In the Trinity doctrine, each person is understood as having the identical essence or nature, not merely similar natures. The being of Christ can be said to have dominated theological discussions and councils of the church until the 7th century, and resulted in the Nicene and Constantinopolitan creeds, the Ephesine Formula of 431, the Christological statement of the Epistola Dogmatica of Leo I to Flavianus, and the condemnation of Monothelism in the Sixth Ecumenical Council (680–681). From these councils, the following christological doctrines were condemned as heresies: Ebionism, Docetism, Basilidianism, Alogism or Artemonism, Patripassianism, Sabellianism, Arianism, Apollinarianism, Nestorianism, Eutychianism, Monophysitism, and Monothelitism. Since the beginning of the 3rd century the doctrine of the Trinity has been stated as "the one God exists in three Persons and one substance, Father, Son, and Holy Spirit." Trinitarianism, belief in the Trinity, is a mark of Roman Catholicism, Eastern and Oriental Orthodoxy as well as of the "mainstream traditions" arising from the Protestant Reformation, such as Anglicanism, Baptist, Methodism, Lutheranism and Presbyterianism. The Oxford Dictionary of the Christian Church describes the Trinity as "the central dogma of Christian theology".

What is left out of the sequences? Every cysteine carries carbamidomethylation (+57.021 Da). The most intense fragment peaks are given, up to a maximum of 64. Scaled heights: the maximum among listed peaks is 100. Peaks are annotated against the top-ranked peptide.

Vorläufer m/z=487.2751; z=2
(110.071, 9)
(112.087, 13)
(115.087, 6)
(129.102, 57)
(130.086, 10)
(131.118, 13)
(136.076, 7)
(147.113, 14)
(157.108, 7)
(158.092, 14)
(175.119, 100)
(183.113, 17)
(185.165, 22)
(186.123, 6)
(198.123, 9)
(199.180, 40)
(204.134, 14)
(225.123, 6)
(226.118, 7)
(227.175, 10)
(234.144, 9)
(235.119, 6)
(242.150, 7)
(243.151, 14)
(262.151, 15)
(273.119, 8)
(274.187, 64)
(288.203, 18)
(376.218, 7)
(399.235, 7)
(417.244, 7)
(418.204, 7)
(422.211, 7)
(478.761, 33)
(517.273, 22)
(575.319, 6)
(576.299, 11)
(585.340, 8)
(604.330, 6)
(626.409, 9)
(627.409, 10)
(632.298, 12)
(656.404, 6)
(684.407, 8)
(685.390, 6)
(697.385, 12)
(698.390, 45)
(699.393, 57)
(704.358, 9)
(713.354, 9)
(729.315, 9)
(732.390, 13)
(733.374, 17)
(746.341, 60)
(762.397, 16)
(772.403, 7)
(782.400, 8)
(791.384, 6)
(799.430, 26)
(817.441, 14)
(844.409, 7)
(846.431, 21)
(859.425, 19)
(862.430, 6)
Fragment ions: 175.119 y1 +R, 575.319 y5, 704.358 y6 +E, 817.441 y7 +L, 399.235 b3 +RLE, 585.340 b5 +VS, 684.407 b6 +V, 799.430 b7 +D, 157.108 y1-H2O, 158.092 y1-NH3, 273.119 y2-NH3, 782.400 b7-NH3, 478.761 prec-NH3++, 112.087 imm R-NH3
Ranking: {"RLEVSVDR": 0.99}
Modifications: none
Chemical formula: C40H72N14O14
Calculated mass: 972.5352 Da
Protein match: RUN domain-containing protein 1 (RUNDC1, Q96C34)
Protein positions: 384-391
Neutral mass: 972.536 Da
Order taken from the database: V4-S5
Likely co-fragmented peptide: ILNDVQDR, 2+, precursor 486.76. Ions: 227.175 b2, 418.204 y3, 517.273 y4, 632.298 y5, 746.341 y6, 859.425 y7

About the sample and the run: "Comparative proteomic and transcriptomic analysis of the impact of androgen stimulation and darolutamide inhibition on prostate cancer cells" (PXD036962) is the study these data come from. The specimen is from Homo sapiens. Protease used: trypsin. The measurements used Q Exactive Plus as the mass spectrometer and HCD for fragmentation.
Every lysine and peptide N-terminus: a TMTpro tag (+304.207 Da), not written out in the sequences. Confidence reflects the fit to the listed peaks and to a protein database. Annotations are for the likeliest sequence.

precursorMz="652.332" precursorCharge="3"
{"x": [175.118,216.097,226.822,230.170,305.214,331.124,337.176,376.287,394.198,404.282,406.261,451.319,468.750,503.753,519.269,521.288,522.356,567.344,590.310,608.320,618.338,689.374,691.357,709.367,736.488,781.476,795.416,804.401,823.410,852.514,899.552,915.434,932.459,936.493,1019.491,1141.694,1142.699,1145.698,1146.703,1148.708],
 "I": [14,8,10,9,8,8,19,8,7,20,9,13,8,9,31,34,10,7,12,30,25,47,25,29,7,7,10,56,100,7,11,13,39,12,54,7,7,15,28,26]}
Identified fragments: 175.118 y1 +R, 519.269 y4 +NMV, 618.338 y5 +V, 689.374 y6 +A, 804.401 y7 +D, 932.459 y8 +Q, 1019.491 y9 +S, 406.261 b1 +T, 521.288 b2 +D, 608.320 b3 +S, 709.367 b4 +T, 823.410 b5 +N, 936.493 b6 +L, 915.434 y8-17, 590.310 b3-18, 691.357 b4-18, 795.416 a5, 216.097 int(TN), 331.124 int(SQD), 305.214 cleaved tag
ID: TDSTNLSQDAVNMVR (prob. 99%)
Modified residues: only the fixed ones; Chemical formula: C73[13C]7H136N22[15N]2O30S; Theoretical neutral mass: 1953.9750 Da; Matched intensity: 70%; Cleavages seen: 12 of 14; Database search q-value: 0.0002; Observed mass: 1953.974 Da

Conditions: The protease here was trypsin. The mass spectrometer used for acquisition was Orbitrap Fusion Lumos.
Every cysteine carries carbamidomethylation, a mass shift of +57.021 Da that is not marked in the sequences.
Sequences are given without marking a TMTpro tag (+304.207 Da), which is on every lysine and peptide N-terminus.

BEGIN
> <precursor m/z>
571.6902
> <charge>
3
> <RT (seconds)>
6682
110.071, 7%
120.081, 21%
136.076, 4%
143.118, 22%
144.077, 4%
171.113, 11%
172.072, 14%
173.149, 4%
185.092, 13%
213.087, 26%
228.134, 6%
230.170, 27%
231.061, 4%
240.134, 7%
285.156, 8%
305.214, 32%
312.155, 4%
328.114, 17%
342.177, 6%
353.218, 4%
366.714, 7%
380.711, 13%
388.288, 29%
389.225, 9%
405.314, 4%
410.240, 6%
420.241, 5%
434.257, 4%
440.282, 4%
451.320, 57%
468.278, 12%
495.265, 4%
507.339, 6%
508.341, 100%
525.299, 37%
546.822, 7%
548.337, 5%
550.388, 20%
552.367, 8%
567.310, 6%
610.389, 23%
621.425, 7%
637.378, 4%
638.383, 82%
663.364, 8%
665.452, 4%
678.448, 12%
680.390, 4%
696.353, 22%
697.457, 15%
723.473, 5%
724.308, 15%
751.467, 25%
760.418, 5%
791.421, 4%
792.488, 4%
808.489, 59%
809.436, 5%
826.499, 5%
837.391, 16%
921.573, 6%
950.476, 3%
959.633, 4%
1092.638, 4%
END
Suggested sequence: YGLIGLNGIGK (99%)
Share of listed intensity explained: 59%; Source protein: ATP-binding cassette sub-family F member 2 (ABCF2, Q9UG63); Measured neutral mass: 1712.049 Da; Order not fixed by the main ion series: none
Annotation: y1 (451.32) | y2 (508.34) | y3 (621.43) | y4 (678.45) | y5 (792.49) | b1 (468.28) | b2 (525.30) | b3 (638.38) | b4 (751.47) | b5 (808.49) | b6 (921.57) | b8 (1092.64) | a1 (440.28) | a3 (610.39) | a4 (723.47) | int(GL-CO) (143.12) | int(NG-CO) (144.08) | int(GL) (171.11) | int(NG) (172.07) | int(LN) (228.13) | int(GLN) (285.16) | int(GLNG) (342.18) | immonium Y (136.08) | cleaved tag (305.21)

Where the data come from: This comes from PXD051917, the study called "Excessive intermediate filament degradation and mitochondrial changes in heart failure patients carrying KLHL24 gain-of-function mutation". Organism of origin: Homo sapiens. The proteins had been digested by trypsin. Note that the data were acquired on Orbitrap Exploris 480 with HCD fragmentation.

Although the New Testament does not use the word "Τριάς" (Trinity) nor explicitly teach it, it provided the material upon which the doctrine of the Trinity was formulated. Reflection by early Christians on passages such as the Great Commission: "Go therefore and make disciples of all nations, baptizing them in the name of the Father and of the Son and of the Holy Spirit"
Some Church Fathers believed that a knowledge of the mystery was granted to the prophets and saints of the "Old Dispensation", and that they identified the divine messenger of , , , and Wisdom of the sapiential books with the Son, and "the spirit of the Lord" with the Holy Spirit. Other Church Fathers, such as Gregory Nazianzen, argued in his Orations that the revelation was gradual:
Some scholars dispute the authenticity of the Trinity and argue that the doctrine is the result of "later theological interpretations of Christ's nature and function." The concept was expressed in early writings from the beginning of the 2nd century forward, and other scholars hold that the way the New Testament repeatedly speaks of the Father, the Son, and the Holy Spirit is such as to "compel a trinitarian understanding of God".
Some biblical verses specifically reference the Father, Son, and Holy Spirit as distinct entities in a single narrative. While trinitarians interpret these passages as support for the notion of a Trinity, because these verses speak of distinct entities mentioned by name, and not of a Trinity, non-trinitarians also appeal to these verses in support of their argument that a Trinity was not envisioned at the time of their authorship.